Rejecting Sales Pitches & How to Handle Rejection

by | Nov 2, 2020 | Marketing, Self Development | 1 comment

I love running an online business for many reasons. One big reason is that it protects me from hurtful rejections. Say no. Don’t be mean about it.

It’s one thing to reject someone’s business offer. It’s another thing to write them off and not even give them a chance. Business is built on human interaction. As long as businesses exist, people will throw pitches at you and you will also make pitches. Why must you be mean about how you say NO? A lot of people still need to learn to reject pitches without crushing people’s souls. Remember there’s a living human behind every product or service.

A few days ago, I bumped into someone I thought I could work with in future. I walked up to say hello but he basically walked “through” me. It was like I was invisible. I can’t tell you how totally demoralizing that could make one feel. If not that I am older now, I would probably have spent weeks dwelling on that experience.

Another similar experience happened about 4 years ago in 2016. I was working as a junior property manager in Warri, Delta State. I was desperate to impress my company. I spoke to probably 20 people per day. I walked into offices, stores, uncompleted structures, business premises, and wherever it seemed like I could sell our services. It was frightening enough that I never had invitations to these places. Some would quickly walk me out of their offices, others would ask me to come back with an invite. There was a day I walked into an almost finished mansion. I could see the 10% agency fee walking into my company account already. I braced myself and spoke to the foreman on site. He told me to wait for madam.

Surely, madam arrived soon. She looked like her husband just hit wealth recently. You know that look that tells you this person has not been rich for too long but they are starting to get accustomed to being hailed and deferred to as “oga”. I patiently waited for an opportunity to talk to madam. Eventually, I saw an opening and moved in to pitch. As I started to talk, she just continued talking to someone else and moved on. I felt a deep hurt. I felt like I didn’t really matter to anyone. It crushed my spirit for a few minutes. I walked out of that place embarrassed but I moved on to the next location and continued.

I believe that every day is an opportunity to build bridges and help those who may be struggling. This is not always possible. However, we can try. Many times, we miss out on the potential that others have. Since 2016, I have grown to build a thriving content development practice. I have served global teams and platforms in projects worth more than $1.5M. In that time, I have worked with over 100 international clients. You can check my profile and portfolio here. All my best projects were with business owners who had massive projects but had warm interactions with me.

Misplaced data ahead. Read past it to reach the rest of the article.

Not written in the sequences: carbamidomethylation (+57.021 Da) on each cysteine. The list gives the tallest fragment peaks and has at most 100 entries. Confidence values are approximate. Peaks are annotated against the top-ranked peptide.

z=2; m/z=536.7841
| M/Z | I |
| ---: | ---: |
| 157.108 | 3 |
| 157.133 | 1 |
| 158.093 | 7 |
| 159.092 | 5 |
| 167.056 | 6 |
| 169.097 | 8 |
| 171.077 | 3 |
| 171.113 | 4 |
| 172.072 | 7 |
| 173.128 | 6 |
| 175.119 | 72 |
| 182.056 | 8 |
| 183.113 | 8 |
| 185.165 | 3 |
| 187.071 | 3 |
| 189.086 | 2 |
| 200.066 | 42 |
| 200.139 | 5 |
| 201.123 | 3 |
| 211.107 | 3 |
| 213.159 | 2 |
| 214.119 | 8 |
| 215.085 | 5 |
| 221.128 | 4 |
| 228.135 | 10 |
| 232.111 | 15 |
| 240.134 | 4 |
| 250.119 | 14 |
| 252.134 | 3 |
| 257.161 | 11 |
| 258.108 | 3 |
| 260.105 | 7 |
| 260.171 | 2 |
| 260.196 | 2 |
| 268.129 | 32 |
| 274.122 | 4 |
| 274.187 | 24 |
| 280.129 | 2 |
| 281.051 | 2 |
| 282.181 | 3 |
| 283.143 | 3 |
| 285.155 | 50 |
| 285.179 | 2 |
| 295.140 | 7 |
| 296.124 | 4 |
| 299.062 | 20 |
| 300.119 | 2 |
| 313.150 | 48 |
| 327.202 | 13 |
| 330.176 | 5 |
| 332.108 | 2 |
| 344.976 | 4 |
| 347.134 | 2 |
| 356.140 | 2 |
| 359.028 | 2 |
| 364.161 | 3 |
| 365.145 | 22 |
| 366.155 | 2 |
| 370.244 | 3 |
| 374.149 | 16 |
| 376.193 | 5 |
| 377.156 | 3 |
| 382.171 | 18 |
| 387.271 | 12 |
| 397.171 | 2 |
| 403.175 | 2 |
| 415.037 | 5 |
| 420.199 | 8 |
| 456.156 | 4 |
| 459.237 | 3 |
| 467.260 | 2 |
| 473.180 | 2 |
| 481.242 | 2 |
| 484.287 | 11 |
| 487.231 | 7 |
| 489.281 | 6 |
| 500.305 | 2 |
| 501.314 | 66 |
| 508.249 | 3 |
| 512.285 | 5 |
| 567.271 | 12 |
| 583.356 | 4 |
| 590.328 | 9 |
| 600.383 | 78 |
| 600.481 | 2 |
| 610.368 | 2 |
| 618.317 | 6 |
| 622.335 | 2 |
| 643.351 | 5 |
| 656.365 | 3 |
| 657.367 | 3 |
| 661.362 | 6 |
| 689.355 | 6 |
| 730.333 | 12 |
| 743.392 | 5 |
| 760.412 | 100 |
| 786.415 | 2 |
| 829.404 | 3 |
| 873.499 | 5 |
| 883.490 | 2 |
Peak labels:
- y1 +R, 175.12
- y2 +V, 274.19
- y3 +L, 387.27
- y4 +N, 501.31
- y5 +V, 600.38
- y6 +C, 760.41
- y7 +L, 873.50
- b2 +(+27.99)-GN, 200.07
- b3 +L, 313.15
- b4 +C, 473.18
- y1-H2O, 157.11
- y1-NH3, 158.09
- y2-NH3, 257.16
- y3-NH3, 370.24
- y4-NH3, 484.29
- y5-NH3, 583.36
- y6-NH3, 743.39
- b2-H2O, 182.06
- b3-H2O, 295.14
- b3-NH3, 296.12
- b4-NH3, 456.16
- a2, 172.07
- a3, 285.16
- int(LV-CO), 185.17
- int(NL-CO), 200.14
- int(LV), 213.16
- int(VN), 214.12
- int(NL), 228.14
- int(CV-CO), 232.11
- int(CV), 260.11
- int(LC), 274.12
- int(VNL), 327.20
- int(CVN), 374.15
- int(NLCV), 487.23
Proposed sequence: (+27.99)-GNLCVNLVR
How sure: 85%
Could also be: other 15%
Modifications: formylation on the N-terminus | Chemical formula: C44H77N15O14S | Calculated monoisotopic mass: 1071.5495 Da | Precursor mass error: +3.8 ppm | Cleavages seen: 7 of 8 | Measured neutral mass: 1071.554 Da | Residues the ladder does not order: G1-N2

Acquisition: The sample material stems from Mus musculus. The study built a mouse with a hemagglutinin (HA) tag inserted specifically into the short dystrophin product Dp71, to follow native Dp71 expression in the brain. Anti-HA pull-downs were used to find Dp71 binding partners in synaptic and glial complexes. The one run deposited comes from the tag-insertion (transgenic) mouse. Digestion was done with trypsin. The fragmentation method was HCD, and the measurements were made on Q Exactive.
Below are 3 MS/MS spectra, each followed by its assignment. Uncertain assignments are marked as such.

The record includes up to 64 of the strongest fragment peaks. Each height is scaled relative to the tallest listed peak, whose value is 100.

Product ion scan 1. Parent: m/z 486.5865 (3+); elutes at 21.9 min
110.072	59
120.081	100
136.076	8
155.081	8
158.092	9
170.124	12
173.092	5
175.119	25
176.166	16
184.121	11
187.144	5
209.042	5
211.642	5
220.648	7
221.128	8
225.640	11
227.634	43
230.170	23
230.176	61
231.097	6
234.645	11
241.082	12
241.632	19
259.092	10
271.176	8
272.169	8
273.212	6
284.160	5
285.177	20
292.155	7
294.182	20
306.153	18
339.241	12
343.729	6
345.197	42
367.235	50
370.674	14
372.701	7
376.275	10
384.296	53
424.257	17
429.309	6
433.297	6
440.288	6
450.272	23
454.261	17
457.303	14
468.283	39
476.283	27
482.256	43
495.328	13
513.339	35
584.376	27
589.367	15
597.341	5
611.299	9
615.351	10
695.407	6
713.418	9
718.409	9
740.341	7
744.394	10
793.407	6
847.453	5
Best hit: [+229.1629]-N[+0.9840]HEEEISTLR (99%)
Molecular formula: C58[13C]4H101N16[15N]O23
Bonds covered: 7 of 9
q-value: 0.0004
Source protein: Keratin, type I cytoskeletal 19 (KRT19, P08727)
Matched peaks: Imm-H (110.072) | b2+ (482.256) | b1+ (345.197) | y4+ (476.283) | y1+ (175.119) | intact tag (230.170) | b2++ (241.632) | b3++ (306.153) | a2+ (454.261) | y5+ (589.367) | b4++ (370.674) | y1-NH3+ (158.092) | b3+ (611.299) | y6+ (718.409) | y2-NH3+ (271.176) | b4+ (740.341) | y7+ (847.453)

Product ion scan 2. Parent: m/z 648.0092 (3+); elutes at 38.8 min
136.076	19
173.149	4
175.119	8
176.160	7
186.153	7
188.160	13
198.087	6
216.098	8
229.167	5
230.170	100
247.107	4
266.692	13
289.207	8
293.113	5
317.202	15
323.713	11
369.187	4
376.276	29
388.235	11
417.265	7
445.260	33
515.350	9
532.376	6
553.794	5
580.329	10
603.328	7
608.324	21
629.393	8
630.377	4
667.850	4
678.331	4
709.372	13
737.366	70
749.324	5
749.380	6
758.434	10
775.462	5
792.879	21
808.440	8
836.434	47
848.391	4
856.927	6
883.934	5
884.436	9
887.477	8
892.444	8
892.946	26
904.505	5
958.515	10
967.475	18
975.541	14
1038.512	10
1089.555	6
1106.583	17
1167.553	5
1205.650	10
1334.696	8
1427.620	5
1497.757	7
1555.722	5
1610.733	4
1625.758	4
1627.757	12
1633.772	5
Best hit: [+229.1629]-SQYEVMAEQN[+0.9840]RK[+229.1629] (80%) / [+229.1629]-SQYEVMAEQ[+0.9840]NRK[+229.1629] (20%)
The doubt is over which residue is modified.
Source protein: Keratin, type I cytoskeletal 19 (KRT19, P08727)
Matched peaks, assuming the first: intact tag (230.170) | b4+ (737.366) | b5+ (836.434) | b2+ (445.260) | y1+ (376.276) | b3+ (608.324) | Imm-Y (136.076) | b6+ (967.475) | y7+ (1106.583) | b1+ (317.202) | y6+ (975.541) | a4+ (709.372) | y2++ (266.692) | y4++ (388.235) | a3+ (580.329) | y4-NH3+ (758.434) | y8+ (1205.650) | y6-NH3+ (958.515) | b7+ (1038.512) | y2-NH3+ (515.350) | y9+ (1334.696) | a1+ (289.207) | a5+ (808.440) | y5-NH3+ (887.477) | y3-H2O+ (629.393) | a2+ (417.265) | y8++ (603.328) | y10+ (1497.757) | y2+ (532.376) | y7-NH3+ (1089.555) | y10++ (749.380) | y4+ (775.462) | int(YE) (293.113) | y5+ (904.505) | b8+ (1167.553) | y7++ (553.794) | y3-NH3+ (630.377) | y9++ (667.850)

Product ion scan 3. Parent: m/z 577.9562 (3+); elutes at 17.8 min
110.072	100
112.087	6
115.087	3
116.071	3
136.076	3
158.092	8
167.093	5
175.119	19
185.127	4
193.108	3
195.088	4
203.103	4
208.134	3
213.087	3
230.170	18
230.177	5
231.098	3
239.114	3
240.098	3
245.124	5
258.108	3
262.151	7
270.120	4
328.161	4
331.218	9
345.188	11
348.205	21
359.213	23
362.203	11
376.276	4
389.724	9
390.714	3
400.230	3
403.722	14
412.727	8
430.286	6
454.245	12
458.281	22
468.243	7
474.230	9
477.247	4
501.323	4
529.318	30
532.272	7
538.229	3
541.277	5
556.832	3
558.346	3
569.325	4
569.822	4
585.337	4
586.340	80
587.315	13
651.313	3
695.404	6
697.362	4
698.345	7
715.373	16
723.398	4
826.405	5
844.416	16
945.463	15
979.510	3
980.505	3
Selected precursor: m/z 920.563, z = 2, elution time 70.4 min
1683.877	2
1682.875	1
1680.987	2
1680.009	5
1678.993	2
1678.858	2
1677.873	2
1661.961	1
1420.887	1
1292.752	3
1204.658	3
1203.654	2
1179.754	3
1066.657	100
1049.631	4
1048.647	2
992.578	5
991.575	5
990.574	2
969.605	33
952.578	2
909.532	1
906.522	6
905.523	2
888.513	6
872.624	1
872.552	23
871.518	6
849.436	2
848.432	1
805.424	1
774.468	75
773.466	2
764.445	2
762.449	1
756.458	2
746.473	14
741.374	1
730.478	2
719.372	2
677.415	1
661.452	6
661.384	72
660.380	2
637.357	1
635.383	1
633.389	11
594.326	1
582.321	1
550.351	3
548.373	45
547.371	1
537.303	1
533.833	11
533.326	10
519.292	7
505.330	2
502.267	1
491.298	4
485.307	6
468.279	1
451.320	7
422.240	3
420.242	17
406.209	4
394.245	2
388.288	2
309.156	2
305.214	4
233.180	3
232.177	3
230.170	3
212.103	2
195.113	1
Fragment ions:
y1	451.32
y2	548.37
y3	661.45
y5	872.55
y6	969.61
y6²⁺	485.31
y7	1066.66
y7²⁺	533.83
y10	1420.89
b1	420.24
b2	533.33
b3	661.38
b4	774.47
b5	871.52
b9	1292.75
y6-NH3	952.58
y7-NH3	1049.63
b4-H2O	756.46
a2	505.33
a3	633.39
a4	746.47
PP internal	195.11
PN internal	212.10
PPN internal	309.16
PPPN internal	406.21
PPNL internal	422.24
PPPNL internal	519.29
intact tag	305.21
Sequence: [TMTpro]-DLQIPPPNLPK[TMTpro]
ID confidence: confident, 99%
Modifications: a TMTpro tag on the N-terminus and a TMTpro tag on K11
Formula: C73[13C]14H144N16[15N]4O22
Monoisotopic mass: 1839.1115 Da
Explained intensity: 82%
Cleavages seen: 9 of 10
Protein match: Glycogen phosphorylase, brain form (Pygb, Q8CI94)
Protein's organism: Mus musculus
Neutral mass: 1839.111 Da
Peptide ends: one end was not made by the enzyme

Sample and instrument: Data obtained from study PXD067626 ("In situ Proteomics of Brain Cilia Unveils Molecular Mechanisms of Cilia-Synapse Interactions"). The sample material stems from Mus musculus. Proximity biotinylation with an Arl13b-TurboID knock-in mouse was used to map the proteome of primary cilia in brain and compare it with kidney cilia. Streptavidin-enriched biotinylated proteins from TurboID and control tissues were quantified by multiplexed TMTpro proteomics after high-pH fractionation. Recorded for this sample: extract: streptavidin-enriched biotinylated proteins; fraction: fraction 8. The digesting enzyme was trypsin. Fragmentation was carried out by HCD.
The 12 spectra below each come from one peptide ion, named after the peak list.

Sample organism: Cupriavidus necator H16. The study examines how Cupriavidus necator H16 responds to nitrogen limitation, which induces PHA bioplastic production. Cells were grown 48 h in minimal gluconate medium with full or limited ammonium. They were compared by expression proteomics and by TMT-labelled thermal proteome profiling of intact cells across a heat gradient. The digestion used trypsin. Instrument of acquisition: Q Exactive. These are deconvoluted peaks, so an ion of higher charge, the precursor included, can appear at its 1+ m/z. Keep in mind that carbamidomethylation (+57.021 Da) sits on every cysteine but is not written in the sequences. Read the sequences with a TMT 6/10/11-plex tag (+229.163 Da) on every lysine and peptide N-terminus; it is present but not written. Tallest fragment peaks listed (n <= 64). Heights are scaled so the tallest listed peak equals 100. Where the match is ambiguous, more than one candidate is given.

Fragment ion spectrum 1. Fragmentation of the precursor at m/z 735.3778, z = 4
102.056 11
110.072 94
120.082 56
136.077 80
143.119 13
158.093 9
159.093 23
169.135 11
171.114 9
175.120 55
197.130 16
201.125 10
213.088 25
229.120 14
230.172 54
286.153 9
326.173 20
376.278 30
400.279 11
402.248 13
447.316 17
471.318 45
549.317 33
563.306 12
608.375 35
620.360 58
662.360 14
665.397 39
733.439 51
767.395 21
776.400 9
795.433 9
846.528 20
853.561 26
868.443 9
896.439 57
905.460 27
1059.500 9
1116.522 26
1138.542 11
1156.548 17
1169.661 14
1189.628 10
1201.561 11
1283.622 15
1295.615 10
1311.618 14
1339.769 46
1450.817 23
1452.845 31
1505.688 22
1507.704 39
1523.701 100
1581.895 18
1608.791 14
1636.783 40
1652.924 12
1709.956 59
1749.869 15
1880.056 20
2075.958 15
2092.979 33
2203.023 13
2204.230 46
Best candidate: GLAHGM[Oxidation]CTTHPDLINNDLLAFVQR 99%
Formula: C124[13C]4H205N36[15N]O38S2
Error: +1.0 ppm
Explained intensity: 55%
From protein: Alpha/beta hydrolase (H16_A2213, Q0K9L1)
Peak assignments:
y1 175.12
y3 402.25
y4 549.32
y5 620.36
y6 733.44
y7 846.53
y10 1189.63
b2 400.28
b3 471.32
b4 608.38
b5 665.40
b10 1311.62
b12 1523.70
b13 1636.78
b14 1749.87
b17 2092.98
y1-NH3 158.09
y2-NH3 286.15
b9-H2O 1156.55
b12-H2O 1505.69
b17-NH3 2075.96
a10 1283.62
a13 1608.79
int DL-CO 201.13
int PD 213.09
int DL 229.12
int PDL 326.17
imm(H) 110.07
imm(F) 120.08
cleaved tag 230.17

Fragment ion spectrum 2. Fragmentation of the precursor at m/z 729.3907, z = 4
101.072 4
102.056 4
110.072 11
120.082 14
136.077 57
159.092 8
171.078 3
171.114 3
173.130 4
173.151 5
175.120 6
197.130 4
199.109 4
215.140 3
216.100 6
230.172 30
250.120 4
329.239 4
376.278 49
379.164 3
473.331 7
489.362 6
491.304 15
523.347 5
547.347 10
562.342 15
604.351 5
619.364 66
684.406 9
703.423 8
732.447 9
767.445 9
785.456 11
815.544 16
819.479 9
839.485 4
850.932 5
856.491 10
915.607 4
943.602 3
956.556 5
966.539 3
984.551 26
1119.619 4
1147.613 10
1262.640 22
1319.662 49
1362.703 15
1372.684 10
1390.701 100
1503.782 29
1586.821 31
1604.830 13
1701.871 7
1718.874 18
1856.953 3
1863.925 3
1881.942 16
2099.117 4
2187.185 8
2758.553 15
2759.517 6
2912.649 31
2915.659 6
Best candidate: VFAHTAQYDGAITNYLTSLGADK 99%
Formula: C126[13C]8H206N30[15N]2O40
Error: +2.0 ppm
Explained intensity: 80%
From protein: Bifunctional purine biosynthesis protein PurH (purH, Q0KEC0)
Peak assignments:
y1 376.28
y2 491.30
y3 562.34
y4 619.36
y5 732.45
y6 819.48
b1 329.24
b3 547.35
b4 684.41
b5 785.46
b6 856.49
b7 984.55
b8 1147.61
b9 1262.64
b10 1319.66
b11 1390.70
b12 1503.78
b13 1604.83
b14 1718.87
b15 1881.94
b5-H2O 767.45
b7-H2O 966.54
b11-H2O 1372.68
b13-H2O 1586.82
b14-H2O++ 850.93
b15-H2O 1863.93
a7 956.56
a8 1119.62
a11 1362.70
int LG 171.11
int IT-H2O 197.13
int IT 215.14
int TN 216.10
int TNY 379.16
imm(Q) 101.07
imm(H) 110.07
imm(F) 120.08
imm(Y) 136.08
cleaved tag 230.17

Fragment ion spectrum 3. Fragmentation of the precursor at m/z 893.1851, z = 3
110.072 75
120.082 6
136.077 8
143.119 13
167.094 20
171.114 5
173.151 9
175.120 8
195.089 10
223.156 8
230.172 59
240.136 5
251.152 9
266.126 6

How to reject without crushing:

1. Be warm and welcoming to new ideas and proposals. You might happen on gold.

2. Try to be human. Don’t crush those beneath you.

3. Most times, companies send their young team members to market alone. Be considerate of their inexperience.

4. See these youngsters and their efforts. Give them a chance to even pitch.

5. Carve out time out of your busy schedule to provide pointers that would help that young person.

6. If you are too busy, at least be kind to let them down softly.

7. You were once a nobody as well.

And for those young people struggling to find a footing out there, I hope this speaks to you. You are not going to always meet humane prospects so I have a few suggestions.

How to avoid & handle crushing rejection:

Being a freelancer, I do a lot of pitches. I write brand copy for businesses and I know how much people put into their sales copy. A lot of them pay top dollar just to find the right approach for their brand. How then should you handle a rude and fat NO? Here’s how I personally handle rejection. 5 things to remember always:

  1. Leverage more on the associates of your senior colleagues. They are already familiar with what you do.
  2. Grow networks through digital platforms for a soft landing.
  3. Always be ready for these crushing responses.
  4. Don’t let bad prospects crush your spirit and avoid making such experiences define how you see yourself.
  5. A strong self-image will keep you on your feet till you land a sale.

So you see, this is why I love digital marketing and platforms. With the internet, I am able to present my case with a kind of cushion in between. Selling online is less intrusive and more indirect. This gives prospects a chance to get to know you from afar and get comfortable with you. The chance of getting embarrassed for trying online is not as huge as offline. Every time you come online, decide how you can impress people without direct contact. Eventually, customers will find you on their own.

Have you had a bad sales rejection experience? I would like to hear it so leave me a comment below.

× Instant Help